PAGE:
- Albacore are the only tuna allowed by the Food and Drug Administration to be marketed and sold as white meat. Because of this distinction, albacore is the most prized tuna meat in the United States.
- Albacore is considered inferior to other tuna meat in Japan for the exact same reason. Only some members of the billfish family (marlins, swordfish) and the mako shark are faster. Albacore have been recorded going over 55 knots.
- Close to 200,000 tons of albacore are harvested every year, most coming from the Pacific Ocean.
The deep-bodied palometa is a grayish blue-green on top. It shades to a silver on its sides and has a yellow breast. Both its dorsal and anal fins are dark and elongated, extending nearly to each edge of the widely forked tail. Both have blackish edges, along with the tail fins. The palometa also has four narrow bars, with the hint of a fifth near the tail fin, high on its sides that range from black to white in color.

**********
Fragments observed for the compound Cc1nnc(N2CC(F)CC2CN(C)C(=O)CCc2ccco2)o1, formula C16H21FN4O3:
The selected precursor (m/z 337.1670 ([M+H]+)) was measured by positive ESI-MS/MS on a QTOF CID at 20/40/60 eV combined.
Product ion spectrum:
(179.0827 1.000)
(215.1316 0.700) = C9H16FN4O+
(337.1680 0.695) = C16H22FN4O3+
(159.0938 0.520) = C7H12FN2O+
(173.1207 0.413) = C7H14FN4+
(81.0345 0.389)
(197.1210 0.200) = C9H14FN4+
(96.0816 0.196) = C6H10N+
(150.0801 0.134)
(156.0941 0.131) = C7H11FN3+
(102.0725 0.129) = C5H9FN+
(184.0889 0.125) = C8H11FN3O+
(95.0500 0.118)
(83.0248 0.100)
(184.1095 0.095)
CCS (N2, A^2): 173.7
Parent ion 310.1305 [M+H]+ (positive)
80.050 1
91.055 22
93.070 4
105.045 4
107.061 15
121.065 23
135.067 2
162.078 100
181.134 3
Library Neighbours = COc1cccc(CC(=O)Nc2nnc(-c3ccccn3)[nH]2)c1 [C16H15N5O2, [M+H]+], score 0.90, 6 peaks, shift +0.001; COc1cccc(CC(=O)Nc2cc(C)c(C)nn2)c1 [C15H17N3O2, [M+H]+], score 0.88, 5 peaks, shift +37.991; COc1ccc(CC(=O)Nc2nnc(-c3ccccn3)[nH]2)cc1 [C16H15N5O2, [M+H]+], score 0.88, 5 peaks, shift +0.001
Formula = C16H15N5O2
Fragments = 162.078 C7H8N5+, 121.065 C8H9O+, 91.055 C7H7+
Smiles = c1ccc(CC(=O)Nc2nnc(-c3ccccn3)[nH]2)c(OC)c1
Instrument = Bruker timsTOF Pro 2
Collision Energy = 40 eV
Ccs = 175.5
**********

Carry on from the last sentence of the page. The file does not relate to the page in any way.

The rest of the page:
Palometa are predatory carnivores that feed on crustaceans, especially mole shrimp, mollusks, worms and smaller fish.
Palometa are found in the western Atlantic from Massachusetts to Argentina, including Bermuda, the Gulf of Mexico and the Caribbean Sea.
Palometa inhabit warm (70 degrees F and above) inshore waters up to 35 feet in depth. They typically form schools at the edge of the surf and will seek out sand, rock or corral bottoms.
- The all-tackle world record for the palometa is 1 pound, 3 ounces caught in the Bahamas.